Explore one of London’s most beloved buildings, St. Paul’s Cathedral
Travel down the iconic River Thames by boat to Greenwich
Explore Greenwich, a village within a city
Plenty of time to find a great lunch spot
Learn about the history of astronomy in the Royal Observatory
Discover some of the most historic and beautiful parts of London on this Greenwich and St. Pauls Cathedral tour.
St. Pauls Cathedral
The history of St. Pauls Cathedral dates way back to 604 AD. The earliest incarnations of St. Pauls were short lived, repeatedly damaged by fires and Viking attacks. It was the structure begun in roughly 1087 AD by Bishop Maurice, Chaplain to William the Conqueror that would last for almost 600 years. War, lightening and fire all but destroyed St. Pauls by 1666 but by 1675, Sir Christopher Wren had begun to reinvent the Cathedral in to its current glory. It was completed by 1708 when the last stones were laid by Christopher Wren Junior and Edward Strong, son of the master stonemason.Inside the Cathedral you will be able to marvel at the incredible interior that boasts the third largest organ in the world, stunning pieces of art, the bomb-damaged High Altar, and the breathtaking Nave. Don’t forget to explore the famous Dome, and check out the tomb of Sir Christopher Wren himself in the Crypt.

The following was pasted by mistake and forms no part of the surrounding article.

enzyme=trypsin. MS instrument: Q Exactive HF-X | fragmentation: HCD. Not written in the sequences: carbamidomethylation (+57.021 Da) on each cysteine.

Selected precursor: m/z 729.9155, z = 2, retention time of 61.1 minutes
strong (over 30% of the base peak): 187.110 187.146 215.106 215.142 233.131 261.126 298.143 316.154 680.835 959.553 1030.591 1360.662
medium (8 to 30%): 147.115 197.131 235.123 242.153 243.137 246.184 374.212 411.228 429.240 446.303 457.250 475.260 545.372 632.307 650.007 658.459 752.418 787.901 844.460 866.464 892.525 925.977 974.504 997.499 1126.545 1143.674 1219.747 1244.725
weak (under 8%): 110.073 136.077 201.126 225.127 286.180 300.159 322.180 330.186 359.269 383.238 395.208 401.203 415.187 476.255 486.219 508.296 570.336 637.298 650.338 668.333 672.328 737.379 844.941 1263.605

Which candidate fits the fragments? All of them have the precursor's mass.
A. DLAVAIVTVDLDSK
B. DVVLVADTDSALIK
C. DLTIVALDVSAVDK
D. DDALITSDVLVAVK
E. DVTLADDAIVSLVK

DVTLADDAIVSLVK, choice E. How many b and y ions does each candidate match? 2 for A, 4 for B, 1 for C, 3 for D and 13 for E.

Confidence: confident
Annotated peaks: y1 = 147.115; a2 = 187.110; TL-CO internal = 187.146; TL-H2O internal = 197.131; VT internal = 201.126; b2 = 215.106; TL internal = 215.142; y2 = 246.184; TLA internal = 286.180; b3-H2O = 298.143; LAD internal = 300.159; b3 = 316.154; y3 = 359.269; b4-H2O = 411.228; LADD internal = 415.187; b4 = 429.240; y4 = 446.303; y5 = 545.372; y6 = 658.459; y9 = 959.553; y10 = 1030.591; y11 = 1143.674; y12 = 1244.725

River Thames Boat Ride
Take in the sights from the River Thames as you glide down river to Greenwich. You’ll pass Shakespeare’s Globe Theatre, HMS Belfast and the Tower of London, under Tower Bridge and through the historic Docklands area before you reach Greenwich and the Cutty Sark.
Relax and find a great spot for lunch in GreenwichThe Royal Observatory
The Royal Observatory is home to the Meridian Line which runs from the North Pole to the South Pole dividing the eastern and western hemispheres. If you stand with one foot on one side and another on the other, you are perfectly in the middle, east and west.Nicknamed ‘the home of time’, the Observatory was another architectural masterpiece from Sir Christopher Wren and displays the maritime clocks that allowed Britain to become leaders in nautical exploration, warfare and trade. The Museum displays important scientific artefacts from early explorations in to time and astronomy including John Harrison’s groundbreaking marine timekeepers, which not only saved the lives of many men at sea but are also beautiful objects.
Your tour will finish at approximately 5:00pm and you can hop on any return boat you like.